Luke 12:51 (ESV) … “Do you think that I have come to give peace on earth? No, I tell you, but rather division.”
Jesus promises peace, but it is not the kind of peace the world gives or tries to give (John 14:27). Peace on earth, universal peace, will not come until Jesus’ second coming when evil is destroyed and he reigns forever. Instead, Jesus’ first coming and the time now as believers await his return is a time of division between God’s forces and Satan’s forces. There is no middle ground with Jesus. Because he demands a response, intimate groups may be torn apart when some choose to follow him and others refuse to do so. Loyalties must be declared and commitments made, sometimes to the point of severing relationships with those who reject Jesus or who try to substitute him with someone else.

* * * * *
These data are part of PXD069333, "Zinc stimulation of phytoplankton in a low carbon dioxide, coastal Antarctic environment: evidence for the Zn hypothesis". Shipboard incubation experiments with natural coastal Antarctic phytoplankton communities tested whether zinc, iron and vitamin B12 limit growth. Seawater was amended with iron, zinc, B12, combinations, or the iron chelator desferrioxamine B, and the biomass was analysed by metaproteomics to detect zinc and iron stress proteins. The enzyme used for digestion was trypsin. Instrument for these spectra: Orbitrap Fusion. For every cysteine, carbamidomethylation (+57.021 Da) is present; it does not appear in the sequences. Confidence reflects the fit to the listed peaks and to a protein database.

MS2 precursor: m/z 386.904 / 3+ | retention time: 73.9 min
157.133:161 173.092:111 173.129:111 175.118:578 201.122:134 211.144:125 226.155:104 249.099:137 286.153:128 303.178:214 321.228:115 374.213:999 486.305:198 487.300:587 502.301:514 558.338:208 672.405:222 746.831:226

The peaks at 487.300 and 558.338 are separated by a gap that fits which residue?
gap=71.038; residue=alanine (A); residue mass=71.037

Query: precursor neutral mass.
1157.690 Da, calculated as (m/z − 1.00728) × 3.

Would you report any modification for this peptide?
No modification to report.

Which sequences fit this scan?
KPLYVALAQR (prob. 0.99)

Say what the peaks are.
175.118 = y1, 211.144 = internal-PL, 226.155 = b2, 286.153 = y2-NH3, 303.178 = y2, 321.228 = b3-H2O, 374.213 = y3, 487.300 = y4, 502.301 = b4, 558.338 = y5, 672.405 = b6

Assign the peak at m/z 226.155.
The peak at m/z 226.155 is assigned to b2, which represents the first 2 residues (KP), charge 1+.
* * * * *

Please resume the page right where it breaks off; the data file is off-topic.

Micah also prophesied about these kind of divisive conditions (Micah 7:6). Jesus explained the response to his call—conflict will arise between those who respond and those who do not. The reaction may be violent. In the early church, Jews who became Christians were excommunicated from the synagogues and often shunned by their families. Even today, the road is difficult for Jews or Muslims who turn to Christ. Their own family members become their worst enemies. Jesus did not come to make such divisions happen, yet his coming, his words, and his call inevitably will cause conflict between those who accept him and those who reject him.